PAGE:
Slack banned the immigration restrictionist group Federation for American Immigration Reform from using any of its services for allegedly violating the company’s terms of service.
A Slack employee informed FAIR of the ban on Wednesday but did not provide any rationale other than that they violated the company's "Terms of Service and Acceptable Use Policy," according to emails reviewed by the Washington Free Beacon.
The ban, imposed on one of the largest anti-immigration policy groups in the country, comes as part of a broader trend from tech companies arbitrarily censoring conservative groups and individuals. Under the guise of policing "misinformation" and "hate speech," companies such as Twitter have barred users from sharing articles about Hunter Biden's laptop or criticism of left-wing gender ideology. Although Slack has banned its services in countries facing U.S. sanctions such as Russia, the move appears to be the first against a domestic nonprofit.
Slack’s terms of service prohibit clients from engaging "in activity that incites or encourages violence or hatred against individuals or groups," although the Free Beacon could not identify any incidents from FAIR that violated this policy. FAIR describes itself as a "non-partisan, public interest organization with a support base comprising nearly 50 private foundations and over 1.9 million diverse members and supporters" dedicated to reducing U.S. immigration levels.
FAIR president Dan Stein wrote to Slack on Thursday demanding the company "preserve all internal communications involving this decision in anticipation of probable litigation." Stein also alleged that Slack violated FAIR’s contract by shutting down the account without notice or prior warning.
"You should be advised that FAIR is well aware that there are government actors who are actively trying to censor Americans’ right to freedom of speech and their use of tech platforms, including particular individuals at the Department of Homeland Security," Stein wrote. "Evidence that there was intervention by government officials in this matter would be of supreme interest not only to FAIR but to the general public."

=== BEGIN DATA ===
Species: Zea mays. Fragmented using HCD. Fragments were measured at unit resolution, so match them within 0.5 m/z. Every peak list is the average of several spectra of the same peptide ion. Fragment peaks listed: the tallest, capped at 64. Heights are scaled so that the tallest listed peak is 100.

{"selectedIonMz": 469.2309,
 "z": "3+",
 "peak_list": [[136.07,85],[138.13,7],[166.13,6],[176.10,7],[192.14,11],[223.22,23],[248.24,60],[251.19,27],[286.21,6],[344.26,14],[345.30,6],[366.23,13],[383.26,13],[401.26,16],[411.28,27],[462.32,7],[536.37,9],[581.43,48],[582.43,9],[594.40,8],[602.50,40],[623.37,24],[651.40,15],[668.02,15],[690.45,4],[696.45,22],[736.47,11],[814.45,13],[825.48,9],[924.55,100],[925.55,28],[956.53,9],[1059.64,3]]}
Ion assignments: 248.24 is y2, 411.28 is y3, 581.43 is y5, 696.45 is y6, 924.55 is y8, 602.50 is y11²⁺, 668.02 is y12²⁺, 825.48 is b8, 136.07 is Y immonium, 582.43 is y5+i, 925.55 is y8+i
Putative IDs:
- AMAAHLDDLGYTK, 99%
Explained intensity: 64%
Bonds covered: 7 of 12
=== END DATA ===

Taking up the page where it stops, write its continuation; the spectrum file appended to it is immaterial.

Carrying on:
A spokesman for Slack told the Free Beacon it banned FAIR because it violated the company's policy forbidding incitement of hatred or violence and that the nonprofit is "affiliated with a known hate group."
"When we learn of an organization using Slack for illegal, harmful or other prohibited purposes, we conduct an investigation and take appropriate action in accordance with our policy," the spokesman said.
Slack is owned by Salesforce, a software company valued at more than $160 billion and chaired by left-wing activist Marc Benioff. Over the years, Benioff has earned the moniker "Tech’s woke CEO" by making Salesforce a champion of left-wing values.
Benioff has generously donated to various Democratic politicians such as Kamala Harris and Elizabeth Warren. In 2019, he announced that Salesforce would no longer do business with any company that sells certain types of firearms or ammunition magazines. Last September, Salesforce said it would pay to relocate any employees in Texas who feared they could not get abortions.
The move from Slack follows years of censorship campaigns against conservatives. In January, Facebook banned a conservative publisher from advertising children’s books about U.S. presidents for allegedly violating the company’s "standards."
Many of these platforms, such as Twitter, have appointed left-wing ideologues in charge of content moderation. In May, the Free Beacon reported on Twitter’s lead censor Yoel Roth’s history of calling Trump officials "actual Nazis" and his decision to block the sharing of an October 2020 New York Post report on Hunter Biden’s abandoned laptop because he believed the Russian government may have been involved in its publication.
Whistleblower documents obtained earlier this month by Republican senators Josh Hawley (Mo.) and Chuck Grassley (Iowa) revealed that the Department of Homeland Security’s now-shuttered Disinformation Governance Board intended on working with such tech companies as Twitter to police content. DHS terminated the Disinformation Governance Board following bipartisan outrage amid controversy over its then-executive director Nina Jankowicz, who had spread conspiracy theories about Hunter Biden’s laptop and called for lawmakers to outlaw "awful but lawful" content on social media platforms.
Stein said Slack's conduct should have other conservative organizations on notice going into the November midterm elections.
"You could be next," Stein said.